Puerto Rico Still Needs Aid. Here’s How You Can Help.

After Hurricane Maria battered Puerto Rico, conditions on the island remain grim, with a power outage that may last six months, dwindling supplies of fresh water, limited access to hospitals and substantial damage to infrastructure. Advocates fear that a looming humanitarian crisis could have lasting repercussions.

Fortunately, there are a lot of ways to help your fellow Americans get back on their feet.

While this post focuses on Puerto Rico, be aware that the U.S. Virgin Islands have also been heavily affected by the recent storms. Many of the groups working in Puerto Rico are also deploying there.

What to know

3.4 million U.S. citizens live in Puerto Rico, but they don’t get the same treatment as people on the mainland. They have no voting representation in Congress, and they cannot participate in presidential elections. Additionally, the delivery of government benefits and programs in Puerto Rico isn’t the same as it is on the mainland. And if you think that sounds unfair, you’re not alone.

Who to call

Congress needs to know that people who live on the U.S. mainland are very concerned about conditions in Puerto Rico. Notably, several politicians have led the charge on delivering aid, including Marco Rubio, while public figures like Mark Cuban and Pitbull are also mobilizing with aid.

You should contact your representative. You can also find your senators’ contact information here.

Here’s what to think about before you call:

  • The disaster declaration should be expanded to all of Puerto Rico, not just a section.
  • Congress needs to immediately authorize more funds to help with hurricane relief, and act to get them in place before FEMA funding runs out.
  • Disaster unemployment benefits last just 26 weeks — and that’s not enough for those recovering from a major storm. We need to extend them.
  • Disaster SNAP could rapidly deliver food to hungry people.
  • Puerto Rico’s Medicaid funding cap limits services for low-income residents. It’s time to lift it.

Charitable contributions

Portlight provides aid to disabled people and has workers on the ground in Puerto Rico right now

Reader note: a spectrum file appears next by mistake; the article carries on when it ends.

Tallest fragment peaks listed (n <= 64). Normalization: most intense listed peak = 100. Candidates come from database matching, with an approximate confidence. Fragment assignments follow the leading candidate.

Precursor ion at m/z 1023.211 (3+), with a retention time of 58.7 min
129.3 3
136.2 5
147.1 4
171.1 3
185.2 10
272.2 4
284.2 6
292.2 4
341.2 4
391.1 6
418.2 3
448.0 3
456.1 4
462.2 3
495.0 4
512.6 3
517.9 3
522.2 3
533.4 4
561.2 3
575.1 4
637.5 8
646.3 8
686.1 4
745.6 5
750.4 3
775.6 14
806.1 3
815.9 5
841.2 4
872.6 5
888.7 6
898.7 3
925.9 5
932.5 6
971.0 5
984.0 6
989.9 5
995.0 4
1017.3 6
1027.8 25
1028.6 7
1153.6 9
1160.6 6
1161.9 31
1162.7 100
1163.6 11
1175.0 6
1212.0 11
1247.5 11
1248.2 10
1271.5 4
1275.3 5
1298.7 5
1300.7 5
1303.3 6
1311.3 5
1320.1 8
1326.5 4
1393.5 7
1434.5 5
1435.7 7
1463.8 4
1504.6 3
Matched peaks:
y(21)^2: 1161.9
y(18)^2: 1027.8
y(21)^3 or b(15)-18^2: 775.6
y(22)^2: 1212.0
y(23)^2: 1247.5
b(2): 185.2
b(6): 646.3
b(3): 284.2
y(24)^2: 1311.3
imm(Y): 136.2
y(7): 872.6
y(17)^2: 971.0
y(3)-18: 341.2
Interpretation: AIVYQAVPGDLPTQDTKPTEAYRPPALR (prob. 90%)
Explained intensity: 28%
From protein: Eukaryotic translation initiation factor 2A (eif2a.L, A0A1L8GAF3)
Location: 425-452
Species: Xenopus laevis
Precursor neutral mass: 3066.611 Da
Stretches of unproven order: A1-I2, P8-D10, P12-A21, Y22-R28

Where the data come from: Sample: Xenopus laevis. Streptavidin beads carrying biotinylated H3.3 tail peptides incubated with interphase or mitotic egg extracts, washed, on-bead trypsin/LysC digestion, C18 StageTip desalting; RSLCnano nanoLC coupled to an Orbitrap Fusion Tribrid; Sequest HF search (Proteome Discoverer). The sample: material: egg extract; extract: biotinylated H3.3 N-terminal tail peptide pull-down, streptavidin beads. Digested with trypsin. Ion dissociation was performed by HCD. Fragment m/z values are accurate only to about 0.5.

Save the Children renders help to child victims of disasters, as does UNICEF

Global Giving is collecting funds for distribution to groups working in Puerto Rico

One America Appeal, organized by the five living former U.S. presidents, is collecting funds for Texas, Florida, Puerto Rico and the U.S. Virgin Islands

Humane Society teams are helping affected animals

International Medical Corps, MedShare and Heart to Heart International are helping with medical care

United for Puerto Rico is helping hurricane survivors

For the most part, charities need cash, not in-kind donations, unless they specify otherwise. Coordinating supplies is expensive and complicated, and they can get goods at discount for buying in bulk. If you don’t have a lot of cash, that doesn’t mean you can’t help: Consider organizing or participating in a fundraiser that pools your community’s resources.

Photo credit: The National Guard


Chad A
Chad Anderson6 months ago

The US owes Puerto Rico a lot.

Marie W
Marie W7 months ago

Thanks for sharing.

Sarah Hill
Sarah Hill11 months ago

Puerto Rico was in need even before the hurricane because of their government officials. They have neglected the infrastructure for a long time.

Kelsey S
Kelsey S11 months ago


Elaine W
Elaine W11 months ago


Elaine D
Elaine D11 months ago

Thank you

caroline lord
caroline lord11 months ago

thank you

Kathryn I
Kathryn I12 months ago

The Puerto Rican crisis is a sad and disgusting situation, thanks to Trump's sociopathic mentality. Nevertheless, it's good to know that there are so many good charities in this regard. Thanks for sharing.

Kathryn I
Kathryn Iabout a year ago

Petition signed. On Facebook, I used my birthday to donate $240 from my FB friends; anyone can do that too. Thanks for sharing

Lisa M
Lisa Mabout a year ago